“Cuckoo bird call, huh? Ha! I like it, woman!” Peep laughed. “A little on the nose, though.”
Nimara laughed. “Well, you know…”
“What?” Pinch asked, looking confused.
“Don’t worry about it,” Peep said to him before turning back to Nimara. “So what brings ye up here, I wonder?”
“Well… the fiddleheads are in season, if ye don’t know,” Nimara said.
“Oh, is that so? I suppose they are,” Peep said.
“Yes. And there’s always a good patch of them just up past this clearing. So, I thought, with the two of ye here today keeping the evils of the world at bay, it would be a good chance for me to come up and harvest a bunch.”
“Did ye now?” Peep asked with a cheeky grin.
“That I did, Otilla. So I left Janice to mind our place and came on up. How does your work look to be shaping up today?”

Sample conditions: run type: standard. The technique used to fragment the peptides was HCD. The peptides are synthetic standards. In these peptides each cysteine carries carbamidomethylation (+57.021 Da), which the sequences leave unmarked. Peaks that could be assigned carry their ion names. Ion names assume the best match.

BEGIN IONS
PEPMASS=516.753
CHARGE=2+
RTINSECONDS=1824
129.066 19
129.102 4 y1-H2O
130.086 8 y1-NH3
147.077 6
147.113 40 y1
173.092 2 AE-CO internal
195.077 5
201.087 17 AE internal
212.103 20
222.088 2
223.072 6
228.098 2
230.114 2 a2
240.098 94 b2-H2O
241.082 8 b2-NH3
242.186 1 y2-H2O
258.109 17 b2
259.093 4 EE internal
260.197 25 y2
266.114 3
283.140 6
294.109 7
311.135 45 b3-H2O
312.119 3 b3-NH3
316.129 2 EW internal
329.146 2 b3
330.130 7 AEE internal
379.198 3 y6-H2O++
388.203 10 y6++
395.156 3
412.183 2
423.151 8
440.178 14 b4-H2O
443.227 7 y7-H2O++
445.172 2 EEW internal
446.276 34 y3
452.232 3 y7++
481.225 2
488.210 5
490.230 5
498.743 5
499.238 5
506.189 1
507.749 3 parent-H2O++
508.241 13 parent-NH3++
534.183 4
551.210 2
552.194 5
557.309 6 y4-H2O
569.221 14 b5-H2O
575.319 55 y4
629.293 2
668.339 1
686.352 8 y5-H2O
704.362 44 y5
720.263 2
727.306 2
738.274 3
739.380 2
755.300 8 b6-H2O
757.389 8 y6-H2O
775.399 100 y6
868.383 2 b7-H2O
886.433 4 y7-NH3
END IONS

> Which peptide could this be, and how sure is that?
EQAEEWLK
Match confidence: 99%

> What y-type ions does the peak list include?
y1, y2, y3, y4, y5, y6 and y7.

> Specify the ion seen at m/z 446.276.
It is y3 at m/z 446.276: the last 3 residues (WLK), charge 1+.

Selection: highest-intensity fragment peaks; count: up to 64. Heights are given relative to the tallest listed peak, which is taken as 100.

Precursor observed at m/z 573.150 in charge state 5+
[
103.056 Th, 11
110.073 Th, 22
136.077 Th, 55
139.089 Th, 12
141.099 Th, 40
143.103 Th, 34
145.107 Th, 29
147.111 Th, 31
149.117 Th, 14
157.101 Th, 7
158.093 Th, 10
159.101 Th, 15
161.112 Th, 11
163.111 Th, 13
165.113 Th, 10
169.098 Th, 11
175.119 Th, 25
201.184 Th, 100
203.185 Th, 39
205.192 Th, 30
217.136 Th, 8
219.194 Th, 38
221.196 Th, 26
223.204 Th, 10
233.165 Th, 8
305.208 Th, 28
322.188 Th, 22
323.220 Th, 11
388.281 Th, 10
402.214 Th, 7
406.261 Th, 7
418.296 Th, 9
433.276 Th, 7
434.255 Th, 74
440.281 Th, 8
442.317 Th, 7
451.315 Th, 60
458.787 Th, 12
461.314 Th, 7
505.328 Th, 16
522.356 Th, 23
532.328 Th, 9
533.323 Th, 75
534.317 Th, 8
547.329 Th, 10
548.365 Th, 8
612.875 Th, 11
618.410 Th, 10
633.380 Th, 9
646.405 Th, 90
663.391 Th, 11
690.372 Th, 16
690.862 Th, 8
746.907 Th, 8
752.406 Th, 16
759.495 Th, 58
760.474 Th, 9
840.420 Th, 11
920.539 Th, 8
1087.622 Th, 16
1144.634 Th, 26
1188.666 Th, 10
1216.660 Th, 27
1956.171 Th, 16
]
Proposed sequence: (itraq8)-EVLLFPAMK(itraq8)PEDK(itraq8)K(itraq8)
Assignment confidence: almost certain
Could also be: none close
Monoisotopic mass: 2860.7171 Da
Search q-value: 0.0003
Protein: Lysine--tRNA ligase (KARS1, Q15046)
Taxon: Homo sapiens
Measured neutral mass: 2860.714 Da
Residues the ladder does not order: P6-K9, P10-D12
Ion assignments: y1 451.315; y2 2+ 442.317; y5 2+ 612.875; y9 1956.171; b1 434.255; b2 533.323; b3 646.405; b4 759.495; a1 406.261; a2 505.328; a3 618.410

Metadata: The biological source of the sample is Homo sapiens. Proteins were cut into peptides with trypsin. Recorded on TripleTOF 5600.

“Piece of piss! We should be able to knock it out in about an hour if we really give’er.”
“Oh, well that’s lucky for ye, isn’t it?”
“Yeah, it is. Tell ye what, Nimara. Why don’t ye go and gather yar fiddleheads while me and Pinch get this done? Then, I think I wouldn’t mind taking another scout. This one solo. There’s some nooks and crannies I’d like to check out. While I’m doing that, why don’t I cut Pinch loose and ye can put him to work as ye see fit? Whad’ye think, Pinch? D’ye wanna give Nimara a hand with the fiddleheads once we’re done with all this here?”
“Huh?” Pinch asked stupidly, looking deeply bewildered.
“Yeah, that’s what I thought,” Peep said, giving Pinch a friendly pat on the shoulder. She turned back to Nimara: “I’ll send him on up to ye once we’re done here. Okay?”
Nimara smiled. “Well, I’m sure I’d appreciate that, Otilla. Ye are a saint!”